We've been away on the first holiday we've had in 2 years. I missed the Internet. Questions about archaeology, listed building consents and Bembridge kept cropping up. So, when I can't easily write, I want to. Now I'm back, not so much, though I did find the opening scene of the book (at last). I'm drowning in Tudor history and excavation methods.

Hookline have a first novel competition running, and since Mslexia are now going to take an extra month to judge, I'm preparing Borrowed Time for that one, while I work on novel 2. I know I'm moaning about it, but I do have some sort of plan and have about ten thousand words. It's writing itself, I'm trying to slow the process to allow the ideas to develop. I have an idea - like a baby's body in an archaeological dig. Then it became an old well, then finally, the bodies of a woman and a baby (unrelated) and more questions are asked. That's the point my planning has reached now - who is the woman in the well? How did she get there? Why is someone else's baby with her? I know who the baby is, anyway, and her parents. Now my modern day heroine has to work it all out, as I do. I'm trying to reduce the rewriting and pace problems I normally end up with. My plan is to refine book 2 for the Good Housekeeping competition so am trying to get a gripping start to the novel. The difficult bit, for me, is trying to find a really good first line.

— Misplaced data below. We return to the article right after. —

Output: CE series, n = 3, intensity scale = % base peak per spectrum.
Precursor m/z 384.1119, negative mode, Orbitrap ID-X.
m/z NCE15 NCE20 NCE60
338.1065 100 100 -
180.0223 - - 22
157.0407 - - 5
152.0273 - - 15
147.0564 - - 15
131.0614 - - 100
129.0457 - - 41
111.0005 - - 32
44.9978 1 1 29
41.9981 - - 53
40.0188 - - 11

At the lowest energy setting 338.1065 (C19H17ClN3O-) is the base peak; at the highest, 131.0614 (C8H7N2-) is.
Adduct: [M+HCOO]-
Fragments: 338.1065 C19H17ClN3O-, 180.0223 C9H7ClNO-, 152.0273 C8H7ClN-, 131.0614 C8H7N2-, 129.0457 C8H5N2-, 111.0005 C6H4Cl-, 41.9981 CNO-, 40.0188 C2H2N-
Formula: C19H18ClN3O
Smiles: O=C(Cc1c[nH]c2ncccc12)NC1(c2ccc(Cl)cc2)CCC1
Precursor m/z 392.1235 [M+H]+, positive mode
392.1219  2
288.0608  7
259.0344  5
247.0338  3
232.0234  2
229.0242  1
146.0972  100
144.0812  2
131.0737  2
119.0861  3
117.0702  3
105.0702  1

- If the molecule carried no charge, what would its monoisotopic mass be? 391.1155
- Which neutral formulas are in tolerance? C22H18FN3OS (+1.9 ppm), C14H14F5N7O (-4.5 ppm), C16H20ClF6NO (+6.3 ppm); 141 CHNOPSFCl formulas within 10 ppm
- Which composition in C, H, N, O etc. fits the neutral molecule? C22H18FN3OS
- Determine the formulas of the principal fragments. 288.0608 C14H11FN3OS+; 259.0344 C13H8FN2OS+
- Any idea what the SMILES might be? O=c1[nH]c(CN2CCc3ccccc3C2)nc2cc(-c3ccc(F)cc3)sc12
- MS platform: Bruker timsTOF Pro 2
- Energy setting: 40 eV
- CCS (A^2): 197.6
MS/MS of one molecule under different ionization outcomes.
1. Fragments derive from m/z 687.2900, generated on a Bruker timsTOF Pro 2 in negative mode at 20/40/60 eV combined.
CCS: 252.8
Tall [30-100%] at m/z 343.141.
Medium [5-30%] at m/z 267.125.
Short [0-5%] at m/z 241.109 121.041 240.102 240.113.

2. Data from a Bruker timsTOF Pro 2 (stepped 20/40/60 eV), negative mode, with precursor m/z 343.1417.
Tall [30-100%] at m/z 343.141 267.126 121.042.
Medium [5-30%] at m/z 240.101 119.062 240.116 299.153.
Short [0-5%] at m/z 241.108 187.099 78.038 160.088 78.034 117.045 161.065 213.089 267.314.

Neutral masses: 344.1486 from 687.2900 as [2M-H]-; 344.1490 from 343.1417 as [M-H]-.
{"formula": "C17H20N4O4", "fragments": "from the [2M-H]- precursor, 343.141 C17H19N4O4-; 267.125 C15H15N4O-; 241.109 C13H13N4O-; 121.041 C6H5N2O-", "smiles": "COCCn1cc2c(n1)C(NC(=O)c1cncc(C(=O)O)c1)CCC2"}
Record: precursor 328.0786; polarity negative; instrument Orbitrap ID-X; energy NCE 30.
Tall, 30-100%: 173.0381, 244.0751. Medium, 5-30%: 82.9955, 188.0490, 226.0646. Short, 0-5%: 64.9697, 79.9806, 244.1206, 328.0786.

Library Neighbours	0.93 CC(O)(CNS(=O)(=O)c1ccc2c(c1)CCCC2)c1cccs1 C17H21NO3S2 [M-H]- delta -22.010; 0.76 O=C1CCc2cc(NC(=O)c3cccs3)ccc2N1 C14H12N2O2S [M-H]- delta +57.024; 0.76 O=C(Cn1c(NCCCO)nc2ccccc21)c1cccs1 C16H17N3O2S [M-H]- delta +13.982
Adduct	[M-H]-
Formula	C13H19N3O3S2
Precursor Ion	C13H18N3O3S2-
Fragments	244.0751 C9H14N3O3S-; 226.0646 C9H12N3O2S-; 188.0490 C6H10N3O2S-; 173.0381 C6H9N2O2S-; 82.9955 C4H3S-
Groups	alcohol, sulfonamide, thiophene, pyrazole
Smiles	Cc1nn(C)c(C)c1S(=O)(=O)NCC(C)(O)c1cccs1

Oh, I'm also realising I can't read my own blog easily, so am increasing the font size!

Tuesday, 10 January 2012

Waiting for Mslexia

Having just re-read Borrowed Time - sad how many mistakes are in it - I am not expecting anything from Mslexia, but the promised shortlist did not appear on the 9th as promised. This means I am on holiday, not beginning the recovery from disappointment, but checking my emails every 30 minutes.

I should be thinking through the next book - or playing or swimming with the kids. Apparently, other people are in the same boat. It would be nice just to have an email explaining the delay - or saying the shortlisted people have been contacted, or something. Anything. Are they all on holiday, too? Maybe I'll see them in the pool...